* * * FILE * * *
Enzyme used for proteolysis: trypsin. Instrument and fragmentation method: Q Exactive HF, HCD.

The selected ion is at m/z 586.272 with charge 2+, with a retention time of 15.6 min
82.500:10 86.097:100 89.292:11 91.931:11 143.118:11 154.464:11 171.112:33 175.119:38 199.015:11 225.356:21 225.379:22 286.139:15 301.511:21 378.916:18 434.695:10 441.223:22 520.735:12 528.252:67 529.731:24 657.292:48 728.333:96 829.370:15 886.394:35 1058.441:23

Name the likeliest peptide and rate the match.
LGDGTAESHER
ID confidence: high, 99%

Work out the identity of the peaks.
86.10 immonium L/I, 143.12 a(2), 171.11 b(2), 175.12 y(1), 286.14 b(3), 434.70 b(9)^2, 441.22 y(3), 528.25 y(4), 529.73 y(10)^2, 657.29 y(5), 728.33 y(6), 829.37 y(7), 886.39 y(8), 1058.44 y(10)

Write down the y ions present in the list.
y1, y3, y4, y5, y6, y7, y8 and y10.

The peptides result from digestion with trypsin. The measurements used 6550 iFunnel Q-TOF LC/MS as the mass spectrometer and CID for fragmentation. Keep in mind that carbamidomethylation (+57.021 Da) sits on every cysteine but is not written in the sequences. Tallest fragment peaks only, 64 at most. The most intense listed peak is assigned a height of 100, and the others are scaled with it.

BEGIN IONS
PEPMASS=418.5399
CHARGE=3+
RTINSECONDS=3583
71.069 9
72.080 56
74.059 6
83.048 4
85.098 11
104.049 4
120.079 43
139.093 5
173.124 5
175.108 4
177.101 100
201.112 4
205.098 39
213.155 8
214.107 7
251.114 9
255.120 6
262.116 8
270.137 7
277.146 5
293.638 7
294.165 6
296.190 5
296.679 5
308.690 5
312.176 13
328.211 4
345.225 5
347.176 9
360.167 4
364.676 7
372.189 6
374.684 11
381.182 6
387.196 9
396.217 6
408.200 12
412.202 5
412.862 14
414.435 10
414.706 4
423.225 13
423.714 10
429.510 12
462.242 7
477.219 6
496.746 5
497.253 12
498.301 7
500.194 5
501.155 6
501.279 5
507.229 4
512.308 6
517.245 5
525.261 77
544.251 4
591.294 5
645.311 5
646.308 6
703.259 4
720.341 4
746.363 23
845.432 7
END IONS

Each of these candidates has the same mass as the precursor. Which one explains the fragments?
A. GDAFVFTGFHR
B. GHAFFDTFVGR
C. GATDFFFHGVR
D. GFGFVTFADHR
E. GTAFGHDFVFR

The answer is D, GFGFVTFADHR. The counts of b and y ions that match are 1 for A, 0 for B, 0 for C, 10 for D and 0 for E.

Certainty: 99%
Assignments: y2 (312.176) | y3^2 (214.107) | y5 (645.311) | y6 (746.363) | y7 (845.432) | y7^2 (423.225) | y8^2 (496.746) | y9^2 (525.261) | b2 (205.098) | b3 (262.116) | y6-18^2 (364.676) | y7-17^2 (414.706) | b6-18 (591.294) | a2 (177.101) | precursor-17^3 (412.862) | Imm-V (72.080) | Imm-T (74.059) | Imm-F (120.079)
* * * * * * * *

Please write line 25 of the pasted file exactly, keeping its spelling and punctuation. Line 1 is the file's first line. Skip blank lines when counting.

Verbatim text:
175.108 4